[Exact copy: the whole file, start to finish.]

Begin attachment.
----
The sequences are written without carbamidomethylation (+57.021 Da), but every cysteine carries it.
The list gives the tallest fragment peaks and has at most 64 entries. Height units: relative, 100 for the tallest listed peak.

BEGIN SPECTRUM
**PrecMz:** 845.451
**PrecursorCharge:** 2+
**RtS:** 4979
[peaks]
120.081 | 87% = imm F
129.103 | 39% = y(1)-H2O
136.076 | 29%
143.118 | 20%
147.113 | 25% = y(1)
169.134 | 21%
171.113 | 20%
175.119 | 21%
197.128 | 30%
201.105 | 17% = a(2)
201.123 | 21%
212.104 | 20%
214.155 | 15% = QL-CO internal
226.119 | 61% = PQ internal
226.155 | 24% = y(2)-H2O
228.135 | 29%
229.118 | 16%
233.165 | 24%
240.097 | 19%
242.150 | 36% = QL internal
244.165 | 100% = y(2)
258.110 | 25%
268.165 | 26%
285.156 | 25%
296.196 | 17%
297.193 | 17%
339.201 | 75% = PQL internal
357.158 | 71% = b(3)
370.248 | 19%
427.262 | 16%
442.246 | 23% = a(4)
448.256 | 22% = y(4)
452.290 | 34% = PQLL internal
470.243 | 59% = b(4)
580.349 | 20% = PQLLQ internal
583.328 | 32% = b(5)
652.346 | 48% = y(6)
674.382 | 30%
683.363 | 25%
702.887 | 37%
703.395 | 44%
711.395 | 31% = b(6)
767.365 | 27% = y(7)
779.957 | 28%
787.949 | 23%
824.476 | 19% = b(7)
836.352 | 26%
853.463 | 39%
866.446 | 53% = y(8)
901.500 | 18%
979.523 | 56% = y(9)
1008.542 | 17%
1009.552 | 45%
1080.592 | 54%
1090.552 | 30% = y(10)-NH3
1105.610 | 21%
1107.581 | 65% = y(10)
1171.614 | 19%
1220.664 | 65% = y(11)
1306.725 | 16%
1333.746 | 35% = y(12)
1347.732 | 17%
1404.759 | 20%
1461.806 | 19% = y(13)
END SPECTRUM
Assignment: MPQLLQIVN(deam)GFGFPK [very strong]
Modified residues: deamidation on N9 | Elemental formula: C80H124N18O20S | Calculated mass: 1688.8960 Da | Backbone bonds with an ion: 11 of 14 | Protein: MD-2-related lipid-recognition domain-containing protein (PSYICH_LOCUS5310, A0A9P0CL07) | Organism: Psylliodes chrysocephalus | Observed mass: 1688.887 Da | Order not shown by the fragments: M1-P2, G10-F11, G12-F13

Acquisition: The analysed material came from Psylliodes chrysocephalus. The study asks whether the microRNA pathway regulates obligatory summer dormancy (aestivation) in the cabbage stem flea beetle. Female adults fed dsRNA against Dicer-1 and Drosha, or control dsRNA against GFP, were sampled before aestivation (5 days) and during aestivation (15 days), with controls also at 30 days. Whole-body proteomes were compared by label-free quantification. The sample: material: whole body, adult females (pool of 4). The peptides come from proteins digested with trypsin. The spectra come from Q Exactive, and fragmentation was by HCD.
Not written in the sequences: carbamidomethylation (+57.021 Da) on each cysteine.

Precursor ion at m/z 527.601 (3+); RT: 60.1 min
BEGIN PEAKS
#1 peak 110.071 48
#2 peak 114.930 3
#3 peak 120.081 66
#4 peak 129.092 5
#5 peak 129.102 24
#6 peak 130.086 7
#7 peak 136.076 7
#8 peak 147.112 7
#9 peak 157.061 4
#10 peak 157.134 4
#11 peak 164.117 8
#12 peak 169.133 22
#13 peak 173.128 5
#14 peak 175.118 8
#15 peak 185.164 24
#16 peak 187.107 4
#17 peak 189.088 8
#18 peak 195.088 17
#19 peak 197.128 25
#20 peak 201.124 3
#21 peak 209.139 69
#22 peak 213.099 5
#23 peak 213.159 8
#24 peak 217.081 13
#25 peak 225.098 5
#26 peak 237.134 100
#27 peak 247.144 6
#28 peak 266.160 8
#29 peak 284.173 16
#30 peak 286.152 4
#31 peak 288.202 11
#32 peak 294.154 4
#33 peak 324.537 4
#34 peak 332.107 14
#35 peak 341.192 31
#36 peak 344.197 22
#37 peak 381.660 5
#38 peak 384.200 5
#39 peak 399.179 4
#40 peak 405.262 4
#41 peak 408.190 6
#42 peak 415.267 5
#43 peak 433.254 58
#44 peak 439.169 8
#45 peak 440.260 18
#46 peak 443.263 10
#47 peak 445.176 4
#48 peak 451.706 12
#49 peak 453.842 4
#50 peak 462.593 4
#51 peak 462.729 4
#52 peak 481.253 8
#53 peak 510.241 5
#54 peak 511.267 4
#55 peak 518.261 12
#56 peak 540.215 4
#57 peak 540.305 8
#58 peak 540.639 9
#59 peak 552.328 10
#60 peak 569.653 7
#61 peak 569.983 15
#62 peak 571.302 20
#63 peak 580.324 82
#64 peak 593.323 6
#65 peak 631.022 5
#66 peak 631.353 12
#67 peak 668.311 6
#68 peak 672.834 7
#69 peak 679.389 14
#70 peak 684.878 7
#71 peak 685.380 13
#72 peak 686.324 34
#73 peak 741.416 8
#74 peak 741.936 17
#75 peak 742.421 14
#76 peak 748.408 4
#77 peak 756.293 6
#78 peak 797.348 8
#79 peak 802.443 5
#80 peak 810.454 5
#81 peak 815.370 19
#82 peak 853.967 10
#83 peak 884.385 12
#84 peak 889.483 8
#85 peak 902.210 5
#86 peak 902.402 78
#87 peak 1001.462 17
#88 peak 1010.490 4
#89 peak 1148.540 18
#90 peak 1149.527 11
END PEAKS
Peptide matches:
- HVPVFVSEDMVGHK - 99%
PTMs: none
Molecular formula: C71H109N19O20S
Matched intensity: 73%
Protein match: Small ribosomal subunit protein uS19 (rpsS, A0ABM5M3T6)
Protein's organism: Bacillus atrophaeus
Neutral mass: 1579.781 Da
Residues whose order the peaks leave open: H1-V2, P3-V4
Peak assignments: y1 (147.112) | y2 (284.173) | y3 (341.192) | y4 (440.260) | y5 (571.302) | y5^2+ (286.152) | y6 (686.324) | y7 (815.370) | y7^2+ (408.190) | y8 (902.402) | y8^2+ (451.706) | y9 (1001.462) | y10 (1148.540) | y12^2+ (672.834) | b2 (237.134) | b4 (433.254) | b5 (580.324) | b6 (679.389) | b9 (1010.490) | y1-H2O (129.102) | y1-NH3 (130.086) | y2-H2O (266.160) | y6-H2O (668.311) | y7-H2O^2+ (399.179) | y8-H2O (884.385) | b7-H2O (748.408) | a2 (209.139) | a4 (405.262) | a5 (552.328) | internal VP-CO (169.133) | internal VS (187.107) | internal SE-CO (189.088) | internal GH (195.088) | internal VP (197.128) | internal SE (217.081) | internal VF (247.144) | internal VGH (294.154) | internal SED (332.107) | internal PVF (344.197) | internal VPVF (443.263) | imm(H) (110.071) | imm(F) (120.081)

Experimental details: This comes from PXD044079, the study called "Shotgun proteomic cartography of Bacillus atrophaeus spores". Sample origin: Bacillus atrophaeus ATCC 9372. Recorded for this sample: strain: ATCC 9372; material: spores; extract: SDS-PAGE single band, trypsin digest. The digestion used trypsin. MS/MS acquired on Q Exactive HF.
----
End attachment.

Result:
The sequences are written without carbamidomethylation (+57.021 Da), but every cysteine carries it.
The list gives the tallest fragment peaks and has at most 64 entries. Height units: relative, 100 for the tallest listed peak.

BEGIN SPECTRUM
**PrecMz:** 845.451
**PrecursorCharge:** 2+
**RtS:** 4979
[peaks]
120.081 | 87% = imm F
129.103 | 39% = y(1)-H2O
136.076 | 29%
143.118 | 20%
147.113 | 25% = y(1)
169.134 | 21%
171.113 | 20%
175.119 | 21%
197.128 | 30%
201.105 | 17% = a(2)
201.123 | 21%
212.104 | 20%
214.155 | 15% = QL-CO internal
226.119 | 61% = PQ internal
226.155 | 24% = y(2)-H2O
228.135 | 29%
229.118 | 16%
233.165 | 24%
240.097 | 19%
242.150 | 36% = QL internal
244.165 | 100% = y(2)
258.110 | 25%
268.165 | 26%
285.156 | 25%
296.196 | 17%
297.193 | 17%
339.201 | 75% = PQL internal
357.158 | 71% = b(3)
370.248 | 19%
427.262 | 16%
442.246 | 23% = a(4)
448.256 | 22% = y(4)
452.290 | 34% = PQLL internal
470.243 | 59% = b(4)
580.349 | 20% = PQLLQ internal
583.328 | 32% = b(5)
652.346 | 48% = y(6)
674.382 | 30%
683.363 | 25%
702.887 | 37%
703.395 | 44%
711.395 | 31% = b(6)
767.365 | 27% = y(7)
779.957 | 28%
787.949 | 23%
824.476 | 19% = b(7)
836.352 | 26%
853.463 | 39%
866.446 | 53% = y(8)
901.500 | 18%
979.523 | 56% = y(9)
1008.542 | 17%
1009.552 | 45%
1080.592 | 54%
1090.552 | 30% = y(10)-NH3
1105.610 | 21%
1107.581 | 65% = y(10)
1171.614 | 19%
1220.664 | 65% = y(11)
1306.725 | 16%
1333.746 | 35% = y(12)
1347.732 | 17%
1404.759 | 20%
1461.806 | 19% = y(13)
END SPECTRUM
Assignment: MPQLLQIVN(deam)GFGFPK [very strong]
Modified residues: deamidation on N9 | Elemental formula: C80H124N18O20S | Calculated mass: 1688.8960 Da | Backbone bonds with an ion: 11 of 14 | Protein: MD-2-related lipid-recognition domain-containing protein (PSYICH_LOCUS5310, A0A9P0CL07) | Organism: Psylliodes chrysocephalus | Observed mass: 1688.887 Da | Order not shown by the fragments: M1-P2, G10-F11, G12-F13

Acquisition: The analysed material came from Psylliodes chrysocephalus. The study asks whether the microRNA pathway regulates obligatory summer dormancy (aestivation) in the cabbage stem flea beetle. Female adults fed dsRNA against Dicer-1 and Drosha, or control dsRNA against GFP, were sampled before aestivation (5 days) and during aestivation (15 days), with controls also at 30 days. Whole-body proteomes were compared by label-free quantification. The sample: material: whole body, adult females (pool of 4). The peptides come from proteins digested with trypsin. The spectra come from Q Exactive, and fragmentation was by HCD.
Not written in the sequences: carbamidomethylation (+57.021 Da) on each cysteine.

Precursor ion at m/z 527.601 (3+); RT: 60.1 min
BEGIN PEAKS
#1 peak 110.071 48
#2 peak 114.930 3
#3 peak 120.081 66
#4 peak 129.092 5
#5 peak 129.102 24
#6 peak 130.086 7
#7 peak 136.076 7
#8 peak 147.112 7
#9 peak 157.061 4
#10 peak 157.134 4
#11 peak 164.117 8
#12 peak 169.133 22
#13 peak 173.128 5
#14 peak 175.118 8
#15 peak 185.164 24
#16 peak 187.107 4
#17 peak 189.088 8
#18 peak 195.088 17
#19 peak 197.128 25
#20 peak 201.124 3
#21 peak 209.139 69
#22 peak 213.099 5
#23 peak 213.159 8
#24 peak 217.081 13
#25 peak 225.098 5
#26 peak 237.134 100
#27 peak 247.144 6
#28 peak 266.160 8
#29 peak 284.173 16
#30 peak 286.152 4
#31 peak 288.202 11
#32 peak 294.154 4
#33 peak 324.537 4
#34 peak 332.107 14
#35 peak 341.192 31
#36 peak 344.197 22
#37 peak 381.660 5
#38 peak 384.200 5
#39 peak 399.179 4
#40 peak 405.262 4
#41 peak 408.190 6
#42 peak 415.267 5
#43 peak 433.254 58
#44 peak 439.169 8
#45 peak 440.260 18
#46 peak 443.263 10
#47 peak 445.176 4
#48 peak 451.706 12
#49 peak 453.842 4
#50 peak 462.593 4
#51 peak 462.729 4
#52 peak 481.253 8
#53 peak 510.241 5
#54 peak 511.267 4
#55 peak 518.261 12
#56 peak 540.215 4
#57 peak 540.305 8
#58 peak 540.639 9
#59 peak 552.328 10
#60 peak 569.653 7
#61 peak 569.983 15
#62 peak 571.302 20
#63 peak 580.324 82
#64 peak 593.323 6
#65 peak 631.022 5
#66 peak 631.353 12
#67 peak 668.311 6
#68 peak 672.834 7
#69 peak 679.389 14
#70 peak 684.878 7
#71 peak 685.380 13
#72 peak 686.324 34
#73 peak 741.416 8
#74 peak 741.936 17
#75 peak 742.421 14
#76 peak 748.408 4
#77 peak 756.293 6
#78 peak 797.348 8
#79 peak 802.443 5
#80 peak 810.454 5
#81 peak 815.370 19
#82 peak 853.967 10
#83 peak 884.385 12
#84 peak 889.483 8
#85 peak 902.210 5
#86 peak 902.402 78
#87 peak 1001.462 17
#88 peak 1010.490 4
#89 peak 1148.540 18
#90 peak 1149.527 11
END PEAKS
Peptide matches:
- HVPVFVSEDMVGHK - 99%
PTMs: none
Molecular formula: C71H109N19O20S
Matched intensity: 73%
Protein match: Small ribosomal subunit protein uS19 (rpsS, A0ABM5M3T6)
Protein's organism: Bacillus atrophaeus
Neutral mass: 1579.781 Da
Residues whose order the peaks leave open: H1-V2, P3-V4
Peak assignments: y1 (147.112) | y2 (284.173) | y3 (341.192) | y4 (440.260) | y5 (571.302) | y5^2+ (286.152) | y6 (686.324) | y7 (815.370) | y7^2+ (408.190) | y8 (902.402) | y8^2+ (451.706) | y9 (1001.462) | y10 (1148.540) | y12^2+ (672.834) | b2 (237.134) | b4 (433.254) | b5 (580.324) | b6 (679.389) | b9 (1010.490) | y1-H2O (129.102) | y1-NH3 (130.086) | y2-H2O (266.160) | y6-H2O (668.311) | y7-H2O^2+ (399.179) | y8-H2O (884.385) | b7-H2O (748.408) | a2 (209.139) | a4 (405.262) | a5 (552.328) | internal VP-CO (169.133) | internal VS (187.107) | internal SE-CO (189.088) | internal GH (195.088) | internal VP (197.128) | internal SE (217.081) | internal VF (247.144) | internal VGH (294.154) | internal SED (332.107) | internal PVF (344.197) | internal VPVF (443.263) | imm(H) (110.071) | imm(F) (120.081)

Experimental details: This comes from PXD044079, the study called "Shotgun proteomic cartography of Bacillus atrophaeus spores". Sample origin: Bacillus atrophaeus ATCC 9372. Recorded for this sample: strain: ATCC 9372; material: spores; extract: SDS-PAGE single band, trypsin digest. The digestion used trypsin. MS/MS acquired on Q Exactive HF.